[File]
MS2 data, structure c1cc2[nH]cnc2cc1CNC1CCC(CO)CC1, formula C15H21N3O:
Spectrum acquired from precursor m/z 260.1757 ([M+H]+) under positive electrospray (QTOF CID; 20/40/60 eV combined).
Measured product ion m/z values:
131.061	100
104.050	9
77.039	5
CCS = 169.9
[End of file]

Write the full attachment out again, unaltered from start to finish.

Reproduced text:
MS2 data, structure c1cc2[nH]cnc2cc1CNC1CCC(CO)CC1, formula C15H21N3O:
Spectrum acquired from precursor m/z 260.1757 ([M+H]+) under positive electrospray (QTOF CID; 20/40/60 eV combined).
Measured product ion m/z values:
131.061	100
104.050	9
77.039	5
CCS = 169.9